So, it's back at the shop but does anyone have any thoughts? I have already posted this on the duramax site and dieselplace but truthfully you guys are better at responding.
The most troubling part about this is that when I picked it up, other than the reduced cackling noise (which a Duramax does not normally have), the truck ran fine, so it leaves me to wonder if there isn't something damaged internally? Could it be something as simple as an injector gone bad or maybe the transfer pump?
Thanks in advance.

jkski
10-06-2011, 11:54 AM
New update on the saga:
Mechanic/Tech just called and said that injector #5 is bad and staying open, so the good news is that this would explain why is was running badly even after having replaced the FPR, the bad news is that he stated that if 1 injector goes bad then others generally follow suit. So, my questions now are:
1) Could a bad injector cause the knocking/cackling noise I was hearing?
2) How likely is it that other injectors will soon follow in failure?

Thanks in advance.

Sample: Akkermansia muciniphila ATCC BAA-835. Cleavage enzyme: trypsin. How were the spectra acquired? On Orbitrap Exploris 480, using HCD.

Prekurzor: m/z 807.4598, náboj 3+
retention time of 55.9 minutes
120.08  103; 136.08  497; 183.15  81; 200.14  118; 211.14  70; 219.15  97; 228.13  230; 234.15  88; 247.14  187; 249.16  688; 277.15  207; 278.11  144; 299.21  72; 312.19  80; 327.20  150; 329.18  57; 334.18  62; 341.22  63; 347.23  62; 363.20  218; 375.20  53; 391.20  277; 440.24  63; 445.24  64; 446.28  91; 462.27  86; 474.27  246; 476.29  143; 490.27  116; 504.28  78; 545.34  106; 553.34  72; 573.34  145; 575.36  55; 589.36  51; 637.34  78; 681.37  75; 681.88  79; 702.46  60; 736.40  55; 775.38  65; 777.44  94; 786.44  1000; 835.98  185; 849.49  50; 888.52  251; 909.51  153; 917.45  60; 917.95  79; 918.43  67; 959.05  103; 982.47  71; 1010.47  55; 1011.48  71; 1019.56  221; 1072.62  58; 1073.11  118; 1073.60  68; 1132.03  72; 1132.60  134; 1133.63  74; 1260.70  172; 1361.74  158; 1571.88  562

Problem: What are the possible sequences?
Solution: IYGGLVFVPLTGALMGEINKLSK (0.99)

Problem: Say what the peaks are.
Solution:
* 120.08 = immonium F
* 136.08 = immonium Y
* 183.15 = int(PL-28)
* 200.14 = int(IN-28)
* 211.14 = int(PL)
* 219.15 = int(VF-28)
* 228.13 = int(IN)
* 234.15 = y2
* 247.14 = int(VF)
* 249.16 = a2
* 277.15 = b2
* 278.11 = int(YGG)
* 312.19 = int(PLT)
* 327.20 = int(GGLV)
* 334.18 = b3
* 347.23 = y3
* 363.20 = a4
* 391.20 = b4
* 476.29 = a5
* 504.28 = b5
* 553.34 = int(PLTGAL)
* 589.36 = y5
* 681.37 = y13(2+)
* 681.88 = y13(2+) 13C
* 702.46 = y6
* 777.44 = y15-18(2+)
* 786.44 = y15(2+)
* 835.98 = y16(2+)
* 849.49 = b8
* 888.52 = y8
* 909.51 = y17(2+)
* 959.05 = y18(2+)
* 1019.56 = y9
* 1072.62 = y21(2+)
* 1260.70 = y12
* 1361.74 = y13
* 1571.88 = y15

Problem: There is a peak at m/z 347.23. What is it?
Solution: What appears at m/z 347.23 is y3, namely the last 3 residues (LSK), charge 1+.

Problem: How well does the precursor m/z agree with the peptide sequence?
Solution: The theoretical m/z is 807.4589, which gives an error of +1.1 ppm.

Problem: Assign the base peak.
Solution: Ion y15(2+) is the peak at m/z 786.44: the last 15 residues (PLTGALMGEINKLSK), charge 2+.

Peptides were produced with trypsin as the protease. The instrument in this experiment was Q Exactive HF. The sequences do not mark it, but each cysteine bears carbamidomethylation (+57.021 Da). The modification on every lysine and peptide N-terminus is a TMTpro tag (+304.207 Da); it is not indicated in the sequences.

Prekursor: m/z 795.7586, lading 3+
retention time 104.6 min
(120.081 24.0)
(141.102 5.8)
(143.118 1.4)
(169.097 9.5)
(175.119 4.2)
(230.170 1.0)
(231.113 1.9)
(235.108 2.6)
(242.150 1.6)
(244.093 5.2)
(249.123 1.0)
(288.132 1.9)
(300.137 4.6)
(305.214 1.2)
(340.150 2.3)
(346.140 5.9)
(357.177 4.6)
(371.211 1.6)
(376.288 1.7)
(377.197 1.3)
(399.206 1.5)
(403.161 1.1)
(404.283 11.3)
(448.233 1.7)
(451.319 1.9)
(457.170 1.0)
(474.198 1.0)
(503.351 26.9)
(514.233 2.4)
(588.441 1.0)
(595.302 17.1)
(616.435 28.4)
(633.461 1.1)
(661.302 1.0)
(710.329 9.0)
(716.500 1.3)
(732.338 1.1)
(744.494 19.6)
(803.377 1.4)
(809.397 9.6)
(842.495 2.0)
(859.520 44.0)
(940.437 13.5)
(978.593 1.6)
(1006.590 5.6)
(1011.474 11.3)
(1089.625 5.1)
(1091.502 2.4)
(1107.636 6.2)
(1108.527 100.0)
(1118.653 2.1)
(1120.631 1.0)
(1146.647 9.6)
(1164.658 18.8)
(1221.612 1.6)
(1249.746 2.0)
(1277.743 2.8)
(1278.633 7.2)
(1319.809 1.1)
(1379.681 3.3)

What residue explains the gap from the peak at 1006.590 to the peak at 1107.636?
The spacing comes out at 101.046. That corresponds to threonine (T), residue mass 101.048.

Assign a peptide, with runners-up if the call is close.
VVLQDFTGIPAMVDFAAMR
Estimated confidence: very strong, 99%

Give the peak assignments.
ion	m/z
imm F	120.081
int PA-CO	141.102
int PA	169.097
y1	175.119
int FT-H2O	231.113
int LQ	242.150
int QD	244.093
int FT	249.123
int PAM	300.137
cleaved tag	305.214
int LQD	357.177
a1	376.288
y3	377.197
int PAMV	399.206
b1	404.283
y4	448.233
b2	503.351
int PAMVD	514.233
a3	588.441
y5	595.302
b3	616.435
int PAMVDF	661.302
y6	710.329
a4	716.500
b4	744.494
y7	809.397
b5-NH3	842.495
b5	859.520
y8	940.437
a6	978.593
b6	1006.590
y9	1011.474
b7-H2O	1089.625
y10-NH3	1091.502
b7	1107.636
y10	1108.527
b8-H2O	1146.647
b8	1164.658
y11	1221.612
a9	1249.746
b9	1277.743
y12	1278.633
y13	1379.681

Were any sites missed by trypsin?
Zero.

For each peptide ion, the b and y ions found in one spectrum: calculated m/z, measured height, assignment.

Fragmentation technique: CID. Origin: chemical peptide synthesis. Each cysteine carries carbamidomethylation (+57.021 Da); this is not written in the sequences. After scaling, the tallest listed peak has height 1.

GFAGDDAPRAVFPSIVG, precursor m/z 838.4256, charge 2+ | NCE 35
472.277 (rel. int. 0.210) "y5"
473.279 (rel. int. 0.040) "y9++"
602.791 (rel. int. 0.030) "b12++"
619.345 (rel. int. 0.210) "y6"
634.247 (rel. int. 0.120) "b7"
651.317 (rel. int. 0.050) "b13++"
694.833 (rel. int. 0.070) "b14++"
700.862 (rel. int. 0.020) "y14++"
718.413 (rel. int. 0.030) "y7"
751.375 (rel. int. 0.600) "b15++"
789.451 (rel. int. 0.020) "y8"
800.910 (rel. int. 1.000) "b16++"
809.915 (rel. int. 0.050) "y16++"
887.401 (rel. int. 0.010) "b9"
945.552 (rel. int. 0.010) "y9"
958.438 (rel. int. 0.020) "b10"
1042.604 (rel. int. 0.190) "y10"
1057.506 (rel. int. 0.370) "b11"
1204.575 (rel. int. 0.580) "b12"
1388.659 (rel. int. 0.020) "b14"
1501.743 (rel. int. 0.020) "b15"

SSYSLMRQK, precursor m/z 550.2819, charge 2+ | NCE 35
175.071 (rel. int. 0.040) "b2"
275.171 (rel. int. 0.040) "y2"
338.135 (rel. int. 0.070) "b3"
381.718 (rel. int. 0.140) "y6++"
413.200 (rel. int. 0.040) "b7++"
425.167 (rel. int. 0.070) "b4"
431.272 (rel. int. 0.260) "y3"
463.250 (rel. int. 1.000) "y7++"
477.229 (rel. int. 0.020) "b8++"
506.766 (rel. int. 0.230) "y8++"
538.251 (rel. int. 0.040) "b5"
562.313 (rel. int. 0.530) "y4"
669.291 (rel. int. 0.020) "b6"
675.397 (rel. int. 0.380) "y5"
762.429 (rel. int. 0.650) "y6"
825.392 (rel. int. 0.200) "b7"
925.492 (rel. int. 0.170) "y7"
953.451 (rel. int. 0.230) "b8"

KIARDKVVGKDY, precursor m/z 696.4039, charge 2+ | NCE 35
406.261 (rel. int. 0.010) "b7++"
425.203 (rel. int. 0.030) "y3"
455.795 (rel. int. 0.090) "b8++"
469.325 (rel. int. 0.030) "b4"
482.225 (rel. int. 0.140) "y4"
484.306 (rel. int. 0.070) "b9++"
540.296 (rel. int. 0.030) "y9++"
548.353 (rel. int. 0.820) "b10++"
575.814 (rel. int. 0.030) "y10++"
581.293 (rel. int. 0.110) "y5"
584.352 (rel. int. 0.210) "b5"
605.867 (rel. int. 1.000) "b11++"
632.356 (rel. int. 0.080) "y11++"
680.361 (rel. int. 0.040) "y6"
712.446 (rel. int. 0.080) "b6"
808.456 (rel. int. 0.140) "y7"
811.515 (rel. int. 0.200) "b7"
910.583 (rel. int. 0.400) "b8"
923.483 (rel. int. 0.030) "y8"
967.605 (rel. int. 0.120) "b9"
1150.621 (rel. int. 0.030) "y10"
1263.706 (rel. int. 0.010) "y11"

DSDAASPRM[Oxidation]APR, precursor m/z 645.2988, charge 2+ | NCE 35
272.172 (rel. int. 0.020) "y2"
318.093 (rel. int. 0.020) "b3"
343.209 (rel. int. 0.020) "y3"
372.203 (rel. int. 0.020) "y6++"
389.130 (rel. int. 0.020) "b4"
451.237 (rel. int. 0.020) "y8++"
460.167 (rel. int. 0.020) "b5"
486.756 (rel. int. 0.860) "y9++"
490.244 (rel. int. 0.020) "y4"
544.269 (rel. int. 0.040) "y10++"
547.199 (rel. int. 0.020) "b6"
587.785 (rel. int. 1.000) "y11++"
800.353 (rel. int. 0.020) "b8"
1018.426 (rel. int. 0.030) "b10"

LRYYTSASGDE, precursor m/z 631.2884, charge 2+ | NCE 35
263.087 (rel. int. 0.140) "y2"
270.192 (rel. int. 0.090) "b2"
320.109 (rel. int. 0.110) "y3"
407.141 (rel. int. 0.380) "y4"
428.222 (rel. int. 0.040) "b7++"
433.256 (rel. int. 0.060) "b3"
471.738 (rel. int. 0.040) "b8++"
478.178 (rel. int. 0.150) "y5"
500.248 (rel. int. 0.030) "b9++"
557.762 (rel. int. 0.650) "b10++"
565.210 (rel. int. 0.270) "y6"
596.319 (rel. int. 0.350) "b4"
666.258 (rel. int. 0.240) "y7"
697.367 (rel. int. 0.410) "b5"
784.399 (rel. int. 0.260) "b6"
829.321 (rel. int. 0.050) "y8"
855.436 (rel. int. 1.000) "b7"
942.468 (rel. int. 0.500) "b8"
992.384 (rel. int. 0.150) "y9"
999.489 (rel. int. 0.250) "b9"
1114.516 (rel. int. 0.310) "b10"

tplane2
10-06-2011, 05:27 PM
Hope you get it sorted out quickly now. I'm not as patient as you and would have someone's @ss by now if my truck sat for a week and the mech didn't know what was wrong with it!

tplane, so you're saying if you eliminated the lift pump completely on a Dodge it would or wouldn't run well?
Not discounting what anyone is saying and I know lots of poeple put lift pumps on DMaxes and lots go to aftermarket LP's on Cummins', but if there's a million Dmaxes running around with the same inj pump pushing the same Bosch CR injectors (2 more in fact not that it really matters), at the same rail pressures and they run fine for lots of miles, then why would Dodge put a LP behind their CP3 on the Cummins? Seems counter intuititve.

I had a Dmax, got rid of it when it was still a baby at 100k mi, but ahve seen ALOT of them running around with 200-250k mi on the orig CP3.
Now got a Dodge 5.9 CRD with a LP. Is it really going to make the CP3 last longer? Even if the LP doesn't take a crap and starve the CP3, killing it?

From what I've been told: Yes, it would run the same as a Duramax. IIRC Dodge put them on the for longevity and ease of prime.